On January 4, 2022, the Federal Trade Commission (FTC) warned that "It is critical that companies and their vendors relying on Log4j act now, in order to reduce the likelihood of harm to consumers, and to avoid FTC legal action." Additionally, the FTC has expressed a desire to further evaluate the dependency on open-source services and the potential impact on customers.


What We Know

On December 10, 2021, Apache released an advisory for a critical vulnerability in the Log4j version 2.x application. Log4j is a Java-based logging system commonly used in commercial and proprietary Java and other web and server applications. The Log4j vulnerability was assigned CVE-2021-44228 and has a CVSS rating of 10 (critical) for three primary reasons:

  • Log4j is very commonly deployed in Java applications.
  • The Log4j vulnerability is trivial to exploit.
  • The result of successful Log4j vulnerability exploitation is remote code execution, allowing a malicious actor to control a computer and use it in support of ransomware campaigns, data exfiltration, creating a backdoor for later use, or any other number of nefarious activities.

Since the December 10, 2021 advisory, there have been additional vulnerabilities discovered that affect the Log4j application. These vulnerabilities (CVE-2021-45046, CVE-2021-45105, and CVE-2021-4104) have varying levels of severity and impact that range from remote code execution to denial of service. As the cybersecurity community progresses in their response, the situation has continued to rapidly evolve. The vulnerabilities themselves have been reassessed based on new findings as well as the software versions affected. The situation illustrates the importance of close monitoring in order to ensure your organization’s remediation efforts are sufficient and appropriately prioritized.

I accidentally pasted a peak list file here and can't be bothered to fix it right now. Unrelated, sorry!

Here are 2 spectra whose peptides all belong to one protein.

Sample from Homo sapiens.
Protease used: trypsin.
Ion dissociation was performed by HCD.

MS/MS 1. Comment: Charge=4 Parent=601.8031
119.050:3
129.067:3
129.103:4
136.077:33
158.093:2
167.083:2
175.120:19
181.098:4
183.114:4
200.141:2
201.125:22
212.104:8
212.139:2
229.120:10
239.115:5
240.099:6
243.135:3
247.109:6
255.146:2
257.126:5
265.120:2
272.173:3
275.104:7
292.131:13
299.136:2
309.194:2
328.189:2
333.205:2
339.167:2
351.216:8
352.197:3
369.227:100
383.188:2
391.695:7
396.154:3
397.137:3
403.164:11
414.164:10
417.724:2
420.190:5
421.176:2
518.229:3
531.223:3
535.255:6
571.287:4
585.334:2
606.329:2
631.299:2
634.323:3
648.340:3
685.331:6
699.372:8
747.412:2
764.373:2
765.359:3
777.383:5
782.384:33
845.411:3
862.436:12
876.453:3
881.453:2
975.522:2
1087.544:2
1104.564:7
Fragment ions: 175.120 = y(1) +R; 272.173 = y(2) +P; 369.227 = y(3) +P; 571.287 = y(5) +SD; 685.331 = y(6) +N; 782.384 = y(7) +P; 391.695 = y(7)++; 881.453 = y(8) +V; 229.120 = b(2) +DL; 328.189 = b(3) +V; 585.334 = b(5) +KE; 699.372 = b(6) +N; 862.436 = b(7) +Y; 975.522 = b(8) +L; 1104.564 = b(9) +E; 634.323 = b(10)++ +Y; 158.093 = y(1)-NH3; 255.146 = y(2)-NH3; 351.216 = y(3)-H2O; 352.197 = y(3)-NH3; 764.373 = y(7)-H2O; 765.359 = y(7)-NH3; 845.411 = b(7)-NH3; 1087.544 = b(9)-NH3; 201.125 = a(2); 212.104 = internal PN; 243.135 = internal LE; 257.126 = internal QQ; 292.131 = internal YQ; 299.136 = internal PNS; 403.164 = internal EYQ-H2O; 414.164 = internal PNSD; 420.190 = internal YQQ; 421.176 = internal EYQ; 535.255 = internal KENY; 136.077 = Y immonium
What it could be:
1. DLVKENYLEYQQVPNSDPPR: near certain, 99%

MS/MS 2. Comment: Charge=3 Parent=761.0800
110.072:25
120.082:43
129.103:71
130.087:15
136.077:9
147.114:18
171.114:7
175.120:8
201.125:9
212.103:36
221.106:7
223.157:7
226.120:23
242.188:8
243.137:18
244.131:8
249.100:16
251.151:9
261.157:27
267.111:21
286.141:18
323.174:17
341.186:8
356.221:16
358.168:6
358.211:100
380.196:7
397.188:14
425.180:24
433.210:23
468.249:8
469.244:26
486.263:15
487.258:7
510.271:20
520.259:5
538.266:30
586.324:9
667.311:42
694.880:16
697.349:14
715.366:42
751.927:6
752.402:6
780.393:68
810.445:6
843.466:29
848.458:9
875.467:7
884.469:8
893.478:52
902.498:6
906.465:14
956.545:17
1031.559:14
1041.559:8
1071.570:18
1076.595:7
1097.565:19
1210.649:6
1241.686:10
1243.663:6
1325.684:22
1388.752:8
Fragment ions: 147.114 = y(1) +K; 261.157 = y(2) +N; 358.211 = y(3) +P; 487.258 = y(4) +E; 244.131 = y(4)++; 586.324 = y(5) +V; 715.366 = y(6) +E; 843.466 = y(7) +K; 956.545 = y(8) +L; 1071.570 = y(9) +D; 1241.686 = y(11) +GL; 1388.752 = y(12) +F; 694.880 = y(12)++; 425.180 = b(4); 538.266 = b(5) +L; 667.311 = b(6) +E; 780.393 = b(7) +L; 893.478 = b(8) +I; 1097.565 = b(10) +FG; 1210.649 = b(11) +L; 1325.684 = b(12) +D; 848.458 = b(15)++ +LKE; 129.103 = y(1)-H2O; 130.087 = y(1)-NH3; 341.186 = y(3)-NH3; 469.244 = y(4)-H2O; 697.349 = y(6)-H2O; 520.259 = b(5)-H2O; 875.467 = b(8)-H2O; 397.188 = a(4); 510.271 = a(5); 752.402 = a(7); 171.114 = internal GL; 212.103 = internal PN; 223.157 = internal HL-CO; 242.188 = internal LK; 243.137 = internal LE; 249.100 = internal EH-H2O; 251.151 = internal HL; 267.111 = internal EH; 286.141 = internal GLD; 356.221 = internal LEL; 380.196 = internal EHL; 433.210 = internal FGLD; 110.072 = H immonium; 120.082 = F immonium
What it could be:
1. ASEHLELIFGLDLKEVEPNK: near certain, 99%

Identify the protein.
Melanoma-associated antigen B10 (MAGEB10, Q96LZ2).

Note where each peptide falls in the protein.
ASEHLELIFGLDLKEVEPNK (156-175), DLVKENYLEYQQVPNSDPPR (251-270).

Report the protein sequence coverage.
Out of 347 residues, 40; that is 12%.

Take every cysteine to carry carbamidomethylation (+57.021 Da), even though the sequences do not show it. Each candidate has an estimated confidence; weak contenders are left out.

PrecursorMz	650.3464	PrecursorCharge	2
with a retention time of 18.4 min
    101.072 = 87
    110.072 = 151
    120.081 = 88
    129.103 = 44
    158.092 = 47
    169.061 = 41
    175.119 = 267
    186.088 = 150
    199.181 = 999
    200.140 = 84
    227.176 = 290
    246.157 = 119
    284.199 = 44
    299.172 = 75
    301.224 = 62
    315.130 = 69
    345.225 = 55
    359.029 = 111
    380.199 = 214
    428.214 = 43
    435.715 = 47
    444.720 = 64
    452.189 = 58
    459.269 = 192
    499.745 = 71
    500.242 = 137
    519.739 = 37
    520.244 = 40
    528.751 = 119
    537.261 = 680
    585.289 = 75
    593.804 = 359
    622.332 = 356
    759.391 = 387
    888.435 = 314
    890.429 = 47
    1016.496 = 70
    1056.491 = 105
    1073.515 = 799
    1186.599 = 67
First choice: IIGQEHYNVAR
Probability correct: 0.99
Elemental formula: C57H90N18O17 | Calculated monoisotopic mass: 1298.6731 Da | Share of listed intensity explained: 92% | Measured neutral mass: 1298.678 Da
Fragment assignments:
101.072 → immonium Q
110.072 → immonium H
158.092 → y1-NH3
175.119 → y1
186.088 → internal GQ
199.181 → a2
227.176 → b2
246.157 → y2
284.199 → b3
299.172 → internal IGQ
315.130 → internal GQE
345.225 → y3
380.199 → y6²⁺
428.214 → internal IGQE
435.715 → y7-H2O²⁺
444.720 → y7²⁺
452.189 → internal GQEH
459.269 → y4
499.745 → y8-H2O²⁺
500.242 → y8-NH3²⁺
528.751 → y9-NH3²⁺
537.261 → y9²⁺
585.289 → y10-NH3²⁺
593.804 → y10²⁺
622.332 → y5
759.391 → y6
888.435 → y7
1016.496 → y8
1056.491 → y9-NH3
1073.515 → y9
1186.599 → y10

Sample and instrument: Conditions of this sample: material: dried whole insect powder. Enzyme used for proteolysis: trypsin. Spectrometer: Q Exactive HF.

Due to Log4j’s use as a component in building software, it is difficult to determine whether you are impacted. Since the announcement of the vulnerability, there have been publications by agencies such as the Cybersecurity and Infrastructure Security Agency (CISA), the Dutch National Cyber Security Centre (NCSC), and others regarding identifying vulnerable applications and necessary mitigating actions to prevent exposure.

CISA Director Jen Easterly stated that the ubiquity of Log4j allows for a myriad of malicious actors to carry out a variety of criminal activities. Threat actors exploiting Log4j have been known to conduct malicious activity including crypto-mining, ransomware, and data theft in the past. Easterly cautioned that the situation “presents an urgent challenge to network defenders.” In the rapidly evolving threat actor landscape, these are some noteworthy observations:

  • Ransomware gangs are known to take advantage of the latest vulnerabilities, especially when they are as prolific as those associated with Log4j. Within two days of the public disclosure of the Log4j vulnerability, the infamous Conti ransomware group had already begun planning to exploit Log4j to gain initial access to their victims as well as to traverse the network once inside.

  • Access brokers, malicious actors who gain access to a network then often sell the access to ransomware operators, have been observed incorporating exploitation of vulnerable Log4j versions into their operations.

  • Both Microsoft and Mandiant have observed nation-state actors leveraging the Log4j vulnerabilities in their attacks, and expect use among nation-state actors to grow.